After seeing "Borat," I would have to say that Sacha Baron Cohen is one of the most brilliant and audacious comedians I've ever seen--a four-way cross between Peter Sellers, Andy Kaufman, Johnny Knoxville, and Rabelais. But I also have no desire, at least right now, to ever see this film again. As with some of Richard Pryor's concert films, "Borat" makes us laugh partly in pleasure, partly in shock, and partly in embarrassed recognition of the foibles of humankind, of which the entire audience, of course, are members. But whereas Pryor merely gave his observations of America as he saw it, Baron Cohen travels the U.S. disguised as Borat to record the less-than-enlightened opinions of the various Americans he meets. In the cases of elected officials, fundamentalist ministers and other self-styled official spokesmen for American culture, he hoists them fairly by their own petards (the homophobic rodeo manager is the best case in point). I was less comfortable, however, with his forays on the private citizens who were only trying to be nice to a foreigner, and who would have remained anonymous forever if it weren't for Baron Cohen/Borat. Even Borat's biggest fans have to admit he's an agent provocateur of grotesque proportions. Was it really necessary to regale formal dinner guests in Atlanta with bags of (putatively) his own feces? And while I don't really like being in the position of defending drunken frat boys, those particular drunken frat boys were trying to be kind to Borat, and all non-habitual drunks tend to say and do things in private that would never translate to their behavior when sober and in the outside world.Read more ›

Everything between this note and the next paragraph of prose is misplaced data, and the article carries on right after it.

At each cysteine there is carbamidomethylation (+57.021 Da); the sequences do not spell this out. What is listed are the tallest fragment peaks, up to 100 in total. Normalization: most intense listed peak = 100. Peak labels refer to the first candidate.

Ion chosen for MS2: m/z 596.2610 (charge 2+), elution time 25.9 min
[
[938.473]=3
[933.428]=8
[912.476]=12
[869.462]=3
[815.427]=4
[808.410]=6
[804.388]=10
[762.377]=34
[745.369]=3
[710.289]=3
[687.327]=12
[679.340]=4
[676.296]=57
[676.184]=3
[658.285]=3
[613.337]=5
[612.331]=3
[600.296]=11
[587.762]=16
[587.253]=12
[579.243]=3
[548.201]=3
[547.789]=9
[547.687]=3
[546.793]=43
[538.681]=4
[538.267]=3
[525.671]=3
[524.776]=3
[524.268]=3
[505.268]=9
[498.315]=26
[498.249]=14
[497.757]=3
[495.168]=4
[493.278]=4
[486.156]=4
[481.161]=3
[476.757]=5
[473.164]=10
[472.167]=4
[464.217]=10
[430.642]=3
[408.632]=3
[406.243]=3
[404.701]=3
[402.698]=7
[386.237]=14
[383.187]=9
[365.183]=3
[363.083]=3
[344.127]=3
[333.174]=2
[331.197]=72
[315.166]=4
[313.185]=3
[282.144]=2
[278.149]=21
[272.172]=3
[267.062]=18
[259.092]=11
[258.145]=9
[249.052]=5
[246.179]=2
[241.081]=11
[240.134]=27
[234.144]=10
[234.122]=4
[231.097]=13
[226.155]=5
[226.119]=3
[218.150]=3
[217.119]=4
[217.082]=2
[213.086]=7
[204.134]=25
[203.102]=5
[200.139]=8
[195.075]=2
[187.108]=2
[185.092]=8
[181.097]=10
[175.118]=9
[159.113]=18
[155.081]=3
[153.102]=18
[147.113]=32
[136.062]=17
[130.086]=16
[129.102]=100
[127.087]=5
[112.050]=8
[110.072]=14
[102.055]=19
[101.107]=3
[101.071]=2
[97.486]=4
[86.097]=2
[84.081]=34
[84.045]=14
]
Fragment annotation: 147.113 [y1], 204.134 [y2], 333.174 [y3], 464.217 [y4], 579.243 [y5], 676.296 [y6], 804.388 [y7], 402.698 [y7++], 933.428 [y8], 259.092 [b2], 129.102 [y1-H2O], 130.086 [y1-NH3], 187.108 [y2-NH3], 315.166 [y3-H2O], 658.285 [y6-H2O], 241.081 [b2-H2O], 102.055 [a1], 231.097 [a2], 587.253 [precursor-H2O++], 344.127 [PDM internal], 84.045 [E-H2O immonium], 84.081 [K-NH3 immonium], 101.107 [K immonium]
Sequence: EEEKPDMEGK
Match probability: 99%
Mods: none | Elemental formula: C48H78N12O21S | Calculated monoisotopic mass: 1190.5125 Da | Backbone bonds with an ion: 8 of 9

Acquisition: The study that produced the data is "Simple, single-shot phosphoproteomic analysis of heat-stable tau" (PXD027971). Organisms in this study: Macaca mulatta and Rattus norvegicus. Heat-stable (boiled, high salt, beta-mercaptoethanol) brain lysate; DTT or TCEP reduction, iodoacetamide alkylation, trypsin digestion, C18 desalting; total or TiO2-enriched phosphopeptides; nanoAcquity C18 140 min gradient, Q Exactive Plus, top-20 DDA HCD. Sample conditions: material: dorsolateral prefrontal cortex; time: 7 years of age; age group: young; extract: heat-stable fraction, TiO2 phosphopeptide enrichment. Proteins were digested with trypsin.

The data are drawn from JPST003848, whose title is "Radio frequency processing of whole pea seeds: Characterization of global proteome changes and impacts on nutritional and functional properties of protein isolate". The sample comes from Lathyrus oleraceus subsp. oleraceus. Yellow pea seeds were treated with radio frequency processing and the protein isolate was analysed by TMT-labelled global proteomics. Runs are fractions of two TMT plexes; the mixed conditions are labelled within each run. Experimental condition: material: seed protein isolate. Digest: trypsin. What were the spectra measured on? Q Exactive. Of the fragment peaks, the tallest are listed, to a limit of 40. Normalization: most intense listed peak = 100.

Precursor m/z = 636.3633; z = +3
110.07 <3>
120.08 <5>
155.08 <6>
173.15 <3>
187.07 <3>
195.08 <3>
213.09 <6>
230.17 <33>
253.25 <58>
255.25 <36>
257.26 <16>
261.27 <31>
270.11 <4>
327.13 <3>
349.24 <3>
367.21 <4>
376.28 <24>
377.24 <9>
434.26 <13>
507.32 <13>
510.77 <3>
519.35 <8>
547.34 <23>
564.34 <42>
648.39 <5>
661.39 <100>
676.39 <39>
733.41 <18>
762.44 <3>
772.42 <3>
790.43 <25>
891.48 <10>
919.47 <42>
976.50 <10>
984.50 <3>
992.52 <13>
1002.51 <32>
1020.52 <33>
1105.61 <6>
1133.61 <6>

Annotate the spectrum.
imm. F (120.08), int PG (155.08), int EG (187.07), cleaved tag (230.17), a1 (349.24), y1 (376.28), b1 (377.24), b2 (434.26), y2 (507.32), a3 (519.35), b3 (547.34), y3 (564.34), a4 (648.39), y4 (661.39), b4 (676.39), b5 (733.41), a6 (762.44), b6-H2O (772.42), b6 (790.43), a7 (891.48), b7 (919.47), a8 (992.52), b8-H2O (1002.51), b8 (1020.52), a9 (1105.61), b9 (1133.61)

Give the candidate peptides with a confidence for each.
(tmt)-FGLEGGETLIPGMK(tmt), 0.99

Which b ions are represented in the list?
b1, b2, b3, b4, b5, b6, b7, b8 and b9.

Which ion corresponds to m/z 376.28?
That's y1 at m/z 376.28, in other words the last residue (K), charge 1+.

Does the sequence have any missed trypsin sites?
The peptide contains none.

2 Comments Was this review helpful to you? Yes No Sending feedback...
Thank you for your feedback. If this review is inappropriate, please let us know.
Sorry, we failed to record your vote. Please try again